He’s ready to deliverhis lively talk at churches, schools
By Tom Maguire | Associate editor
There is the Book of Life and then there are — one hopes — the not incompatible religious-cartoon books of Dan Reynolds, replete with puns and zany confessions — all of them forgivable.
The Brewerton artist’s brush is blessed with inoffensive humor. His two new books — part of his peppy apostolate “Divine Comedy” — depict poor Noah counting more jokes than animals; snowmen packing political correctness; the Book of Numbers counting on more respect; John the Baptist borrowing baptism technique from a midway; Moses obsessing about bifurcation; nuns delighting over a piñata; vertical halos causing crankiness; an apparently busy ax acting solemnly; Judas being incorrigible — from way back; Michelangelo creating some comedy; and the cartoonist conjecturing, with surprising logic, about Jesus as the inspiration for rock ’n’ roll. Reynolds even dares poke a little fun at tough guy Chuck Norris.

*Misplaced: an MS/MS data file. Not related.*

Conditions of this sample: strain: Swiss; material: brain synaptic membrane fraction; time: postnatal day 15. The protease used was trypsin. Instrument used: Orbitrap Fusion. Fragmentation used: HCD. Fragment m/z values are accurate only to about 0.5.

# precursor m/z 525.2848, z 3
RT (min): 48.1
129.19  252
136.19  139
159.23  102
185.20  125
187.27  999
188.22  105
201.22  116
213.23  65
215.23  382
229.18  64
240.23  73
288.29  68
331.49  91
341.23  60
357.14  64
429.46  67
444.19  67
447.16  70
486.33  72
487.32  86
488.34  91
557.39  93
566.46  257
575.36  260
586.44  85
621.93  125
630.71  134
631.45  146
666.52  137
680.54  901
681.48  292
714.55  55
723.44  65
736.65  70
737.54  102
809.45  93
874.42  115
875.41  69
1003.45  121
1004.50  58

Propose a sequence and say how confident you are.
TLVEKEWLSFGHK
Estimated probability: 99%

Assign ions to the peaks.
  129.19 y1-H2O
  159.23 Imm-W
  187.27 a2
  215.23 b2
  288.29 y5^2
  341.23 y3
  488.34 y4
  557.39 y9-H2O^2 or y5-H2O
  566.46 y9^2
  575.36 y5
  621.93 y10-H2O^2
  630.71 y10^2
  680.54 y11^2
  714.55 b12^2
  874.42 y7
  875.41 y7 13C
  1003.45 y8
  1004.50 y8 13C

His funny greeting cards, Reynolds said, are sold in every city in the country, and his cartoons now appear in every issue of the national magazine Catholic Digest. His Reader’s Digest cartoons — more than 200 of them — appeared in a four-month exhibit in 2011 at the Everson Museum in Syracuse.